King’s Place in London is hosting Cartoons and Weirdness – A Tribute to Raymond Scott, on Tuesday, October 14th.
The first night of Sound Source celebrates the work and influence of Raymond Scott, a lost genius of the 20th Century.
Bandleader, inventor and experimentalist – Scott’s career was diverse to say the least. He’s best known for inspiring the soundtracks for cartoons such as Bugs Bunny, Daffy Duck and The Simpsons, but in his time Scott also developed the first musical sequencer and even spent time as the head of electronic research and development at Motown Records.
This spirit of adventure permeates the night, from the Stu Brown Sextet’s reinterpretation of Scott’s early work to Falco Subbuteo’s experimental electronica (featuring spnm shortlisted composer, Valerie Pearson).
The Sound Source regulars no.w.here bring complementary films and The Open Source, curated by Music Orbit provides a unique platform for the best emerging composers and artists.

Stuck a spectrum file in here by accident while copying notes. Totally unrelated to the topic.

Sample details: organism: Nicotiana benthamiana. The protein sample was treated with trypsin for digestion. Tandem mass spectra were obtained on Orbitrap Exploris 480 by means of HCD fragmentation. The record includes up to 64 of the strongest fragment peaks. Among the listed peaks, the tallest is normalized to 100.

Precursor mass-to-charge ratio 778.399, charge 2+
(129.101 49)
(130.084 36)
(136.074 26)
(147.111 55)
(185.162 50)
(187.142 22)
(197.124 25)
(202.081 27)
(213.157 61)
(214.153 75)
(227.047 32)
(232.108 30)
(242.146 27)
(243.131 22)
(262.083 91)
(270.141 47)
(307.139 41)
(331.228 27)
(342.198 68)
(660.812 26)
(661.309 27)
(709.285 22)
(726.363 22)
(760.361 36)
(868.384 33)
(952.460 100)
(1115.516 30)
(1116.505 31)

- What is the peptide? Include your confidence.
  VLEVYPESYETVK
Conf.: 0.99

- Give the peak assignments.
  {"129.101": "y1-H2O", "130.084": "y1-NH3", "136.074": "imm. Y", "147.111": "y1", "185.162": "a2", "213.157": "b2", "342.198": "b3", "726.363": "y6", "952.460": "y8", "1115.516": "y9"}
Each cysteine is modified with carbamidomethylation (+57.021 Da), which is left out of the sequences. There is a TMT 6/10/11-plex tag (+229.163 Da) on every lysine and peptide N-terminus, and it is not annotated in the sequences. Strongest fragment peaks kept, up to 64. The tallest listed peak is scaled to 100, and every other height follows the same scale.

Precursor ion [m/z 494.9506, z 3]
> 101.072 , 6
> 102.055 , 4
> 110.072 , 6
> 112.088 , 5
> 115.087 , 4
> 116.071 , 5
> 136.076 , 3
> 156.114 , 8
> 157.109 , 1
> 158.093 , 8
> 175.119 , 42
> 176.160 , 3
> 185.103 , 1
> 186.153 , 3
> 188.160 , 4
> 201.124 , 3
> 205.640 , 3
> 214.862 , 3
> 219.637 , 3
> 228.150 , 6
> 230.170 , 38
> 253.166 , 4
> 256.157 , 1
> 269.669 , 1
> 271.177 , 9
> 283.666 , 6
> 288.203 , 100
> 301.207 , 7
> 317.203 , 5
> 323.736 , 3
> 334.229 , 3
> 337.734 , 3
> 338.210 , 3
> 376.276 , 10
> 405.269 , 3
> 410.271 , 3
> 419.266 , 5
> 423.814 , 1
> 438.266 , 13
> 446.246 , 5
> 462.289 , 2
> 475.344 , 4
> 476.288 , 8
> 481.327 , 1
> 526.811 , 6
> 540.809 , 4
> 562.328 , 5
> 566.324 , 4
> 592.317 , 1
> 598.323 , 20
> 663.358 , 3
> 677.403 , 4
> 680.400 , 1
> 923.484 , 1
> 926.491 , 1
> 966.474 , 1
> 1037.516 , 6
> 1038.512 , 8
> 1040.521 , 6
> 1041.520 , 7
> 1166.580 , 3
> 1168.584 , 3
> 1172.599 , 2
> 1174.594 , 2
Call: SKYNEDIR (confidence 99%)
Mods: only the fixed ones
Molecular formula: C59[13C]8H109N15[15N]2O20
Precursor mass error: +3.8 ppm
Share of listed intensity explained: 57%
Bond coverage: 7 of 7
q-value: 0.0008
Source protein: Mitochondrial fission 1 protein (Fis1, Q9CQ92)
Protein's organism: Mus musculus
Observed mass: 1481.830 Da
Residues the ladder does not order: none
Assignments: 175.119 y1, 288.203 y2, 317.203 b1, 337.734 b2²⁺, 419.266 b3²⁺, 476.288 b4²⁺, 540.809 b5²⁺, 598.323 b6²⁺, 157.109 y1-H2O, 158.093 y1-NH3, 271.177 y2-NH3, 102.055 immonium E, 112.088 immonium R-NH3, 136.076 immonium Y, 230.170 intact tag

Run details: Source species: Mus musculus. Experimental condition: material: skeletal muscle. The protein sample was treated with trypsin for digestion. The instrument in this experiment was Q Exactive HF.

Kenneth Anger, USA, 2005, 10 min, sound
Kenneth Anger is perhaps the most widely known experimental filmmaker in the world. His latest film reflects his enduring obsession with the entertainment industry and the celebrities that orbit around it. Mouse Heaven sits somewhere between a tribute and a scathing critique. In it Anger shows us the world’s largest collection of Mickey Mouse memorabilia accompanied by a bizarre musical soundtrack including The Boswell Sisters and the Proclaimers. Outraged by the legal ‘ownership’ of this archetypal character, Anger chose to make a film that Disney couldn’t legally object to, by depicting the company’s own merchandise.
Standish Lawder, USA, 1969, 6 min, sound
In ‘Runaway’ Standish Lawder entraps a pack of Walt Disney’s cartoon dogs in a seemingly endless four second mobius strip. Made using a homemade optical printer fashioned from a coffee can, the benign original is elevated into its own filmic reality through various degenerative processes and manipulations. An equally repetitive wurlitzeresque soundtrack affirms the perpetual urgency of the image.